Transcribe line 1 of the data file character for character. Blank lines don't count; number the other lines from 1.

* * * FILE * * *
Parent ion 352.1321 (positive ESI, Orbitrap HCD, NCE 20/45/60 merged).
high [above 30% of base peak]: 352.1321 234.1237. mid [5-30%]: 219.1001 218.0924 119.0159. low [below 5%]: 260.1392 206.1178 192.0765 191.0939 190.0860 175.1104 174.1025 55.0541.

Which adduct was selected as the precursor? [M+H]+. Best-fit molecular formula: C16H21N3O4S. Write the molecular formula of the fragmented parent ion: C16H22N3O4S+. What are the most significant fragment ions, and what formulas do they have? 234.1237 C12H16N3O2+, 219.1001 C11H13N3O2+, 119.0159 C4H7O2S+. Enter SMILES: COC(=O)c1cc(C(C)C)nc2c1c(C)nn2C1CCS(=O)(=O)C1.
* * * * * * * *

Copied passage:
Parent ion 352.1321 (positive ESI, Orbitrap HCD, NCE 20/45/60 merged).